Employees ultimately sued over the contribution redirection and a separate cap on pensionable earnings, arguing that the changes constituted an impairment of contract under the state and federal constitutions. They claimed this was a “taking without just compensation” and a breach of public employees’ Public Employee Retirement System (PERS) contract rights.
The Oregon Supreme Court’s ruling rejected all of the petitioners’ arguments and repeatedly reinforced the principle that the legislature retains the broad discretion to make prospective changes to retirement benefits so long as benefits already earned and accrued remain untouched. From the perspective of public administration and sound fiscal management, this concept makes pragmatic sense and is broadly defensible on legal and philosophical grounds. It is true that policymakers need to be able to make adjustments as the world changes and challenges arise.
But underlying that argument was the question of whether diverting employee contributions away from their DC investments to a new subaccount constituted an impairment of the benefit. After all, there was an implied agreement from the hiring date that the employees would be solely contributing to the DC portion of their retirement benefit.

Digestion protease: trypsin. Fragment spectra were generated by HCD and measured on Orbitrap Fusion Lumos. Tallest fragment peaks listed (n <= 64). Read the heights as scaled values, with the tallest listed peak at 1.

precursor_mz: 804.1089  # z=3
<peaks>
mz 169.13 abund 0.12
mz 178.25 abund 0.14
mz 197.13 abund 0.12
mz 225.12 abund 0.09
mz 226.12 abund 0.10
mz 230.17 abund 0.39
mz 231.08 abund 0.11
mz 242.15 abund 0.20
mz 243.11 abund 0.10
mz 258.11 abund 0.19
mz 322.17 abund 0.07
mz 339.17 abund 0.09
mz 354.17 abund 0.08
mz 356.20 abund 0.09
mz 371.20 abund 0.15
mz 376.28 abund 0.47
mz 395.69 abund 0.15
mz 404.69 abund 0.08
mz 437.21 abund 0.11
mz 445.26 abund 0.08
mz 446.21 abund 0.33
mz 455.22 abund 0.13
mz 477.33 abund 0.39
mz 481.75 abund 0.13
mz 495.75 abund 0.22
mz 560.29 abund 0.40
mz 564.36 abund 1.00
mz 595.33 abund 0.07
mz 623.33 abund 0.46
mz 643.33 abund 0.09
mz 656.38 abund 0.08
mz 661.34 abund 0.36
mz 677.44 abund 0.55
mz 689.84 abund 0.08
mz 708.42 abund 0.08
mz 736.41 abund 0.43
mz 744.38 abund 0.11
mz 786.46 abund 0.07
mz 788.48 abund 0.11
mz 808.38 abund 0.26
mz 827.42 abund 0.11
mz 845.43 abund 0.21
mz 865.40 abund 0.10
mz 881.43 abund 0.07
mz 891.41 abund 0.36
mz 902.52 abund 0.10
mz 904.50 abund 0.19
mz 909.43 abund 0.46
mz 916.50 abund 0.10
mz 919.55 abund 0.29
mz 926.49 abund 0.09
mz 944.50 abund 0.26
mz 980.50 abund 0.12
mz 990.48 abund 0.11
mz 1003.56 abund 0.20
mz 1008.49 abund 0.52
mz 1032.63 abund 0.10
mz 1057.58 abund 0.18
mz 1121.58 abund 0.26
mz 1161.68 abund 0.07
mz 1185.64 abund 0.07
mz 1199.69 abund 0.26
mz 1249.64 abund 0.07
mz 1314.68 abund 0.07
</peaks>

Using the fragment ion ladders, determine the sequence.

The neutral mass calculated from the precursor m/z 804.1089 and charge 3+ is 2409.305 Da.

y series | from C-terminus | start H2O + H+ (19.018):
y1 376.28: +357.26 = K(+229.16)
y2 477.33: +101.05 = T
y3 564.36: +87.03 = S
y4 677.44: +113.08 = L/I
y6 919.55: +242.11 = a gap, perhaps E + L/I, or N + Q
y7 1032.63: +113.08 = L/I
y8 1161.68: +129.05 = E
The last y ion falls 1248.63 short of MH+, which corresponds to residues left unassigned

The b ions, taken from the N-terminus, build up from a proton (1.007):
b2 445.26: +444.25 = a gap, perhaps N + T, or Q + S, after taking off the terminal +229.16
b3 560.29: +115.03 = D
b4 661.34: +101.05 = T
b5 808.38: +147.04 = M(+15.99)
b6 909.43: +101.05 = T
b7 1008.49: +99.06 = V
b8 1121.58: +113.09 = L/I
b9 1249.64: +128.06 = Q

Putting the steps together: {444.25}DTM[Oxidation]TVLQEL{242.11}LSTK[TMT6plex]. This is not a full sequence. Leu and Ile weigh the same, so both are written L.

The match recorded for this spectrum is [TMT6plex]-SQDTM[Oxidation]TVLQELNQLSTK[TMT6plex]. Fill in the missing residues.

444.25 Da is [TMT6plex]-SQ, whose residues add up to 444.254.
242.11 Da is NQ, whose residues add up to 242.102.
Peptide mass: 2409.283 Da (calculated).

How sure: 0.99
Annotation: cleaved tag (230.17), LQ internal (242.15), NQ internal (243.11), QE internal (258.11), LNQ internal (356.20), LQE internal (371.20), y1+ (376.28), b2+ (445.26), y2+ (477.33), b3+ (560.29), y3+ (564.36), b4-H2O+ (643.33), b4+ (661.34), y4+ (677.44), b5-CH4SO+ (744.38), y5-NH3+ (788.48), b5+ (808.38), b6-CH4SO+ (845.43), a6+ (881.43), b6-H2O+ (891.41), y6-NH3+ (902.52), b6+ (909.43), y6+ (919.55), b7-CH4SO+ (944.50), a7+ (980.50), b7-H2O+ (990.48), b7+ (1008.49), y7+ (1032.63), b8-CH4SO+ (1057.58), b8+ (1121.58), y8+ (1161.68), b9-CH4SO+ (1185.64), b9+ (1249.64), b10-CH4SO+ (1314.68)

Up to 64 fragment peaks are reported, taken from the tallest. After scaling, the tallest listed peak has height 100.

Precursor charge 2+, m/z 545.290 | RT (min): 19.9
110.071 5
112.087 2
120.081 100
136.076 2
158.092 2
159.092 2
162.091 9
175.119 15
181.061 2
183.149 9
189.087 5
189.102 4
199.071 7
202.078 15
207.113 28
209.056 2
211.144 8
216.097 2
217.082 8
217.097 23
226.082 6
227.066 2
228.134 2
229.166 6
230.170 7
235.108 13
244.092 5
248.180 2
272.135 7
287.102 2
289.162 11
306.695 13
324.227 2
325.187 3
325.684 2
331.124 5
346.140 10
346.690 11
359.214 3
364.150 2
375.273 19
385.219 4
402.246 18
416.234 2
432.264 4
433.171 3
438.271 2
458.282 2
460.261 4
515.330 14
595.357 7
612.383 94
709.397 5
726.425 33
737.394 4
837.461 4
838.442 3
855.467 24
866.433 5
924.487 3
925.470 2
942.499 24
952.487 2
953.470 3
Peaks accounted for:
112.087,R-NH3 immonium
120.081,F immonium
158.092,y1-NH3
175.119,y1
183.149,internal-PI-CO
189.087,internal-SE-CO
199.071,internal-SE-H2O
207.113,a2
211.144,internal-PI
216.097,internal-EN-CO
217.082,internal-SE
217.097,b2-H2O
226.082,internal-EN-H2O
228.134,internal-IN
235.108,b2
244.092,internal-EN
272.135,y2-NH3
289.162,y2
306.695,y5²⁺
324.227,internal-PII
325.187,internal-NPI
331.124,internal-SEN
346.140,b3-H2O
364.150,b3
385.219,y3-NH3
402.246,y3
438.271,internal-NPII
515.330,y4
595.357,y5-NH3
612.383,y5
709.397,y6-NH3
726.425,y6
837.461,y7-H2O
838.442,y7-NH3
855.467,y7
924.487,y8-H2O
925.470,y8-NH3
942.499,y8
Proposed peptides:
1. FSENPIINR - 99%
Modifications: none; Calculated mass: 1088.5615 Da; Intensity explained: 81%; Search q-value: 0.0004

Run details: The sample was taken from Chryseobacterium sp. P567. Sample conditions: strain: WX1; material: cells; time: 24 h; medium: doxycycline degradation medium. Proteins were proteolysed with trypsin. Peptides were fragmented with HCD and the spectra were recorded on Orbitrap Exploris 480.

The court determined that no impairment of the benefit occurred because a contract was not broken and the legislature was within its rights to change an employee’s pension contributions. The court used similar logic in defending a pensionable pay cap imposed under the same law.
Oregon legislators have apparently now created a court-validated playbook for any state that has unfunded pensions and is using a hybrid design for current employees. Effectively they can steal from the DC side to cover the rising costs of DB pension debt, thereby directly reducing the overall retirement savings for the member. The Oregon Supreme Court also sent the message to stakeholders that more changes in the future are fair game, including major benefit cuts.
Despite the court’s finding that there was no prohibited impairment of the benefit in strictly legal terms, in reality, employees just had their benefits altered in a damaging way. The court talks about protecting earned and accrued benefits and even mentions that previous DC contributions aren’t affected—hence, no impairment. But in effect, there’s been no impairment to the constitutionally protected DB pension side of the benefit, but the unprotected DC element is taking a hit in order to try and tackle underfunding in the pension. As a result, members will have fewer DC resources to invest and build their retirement income.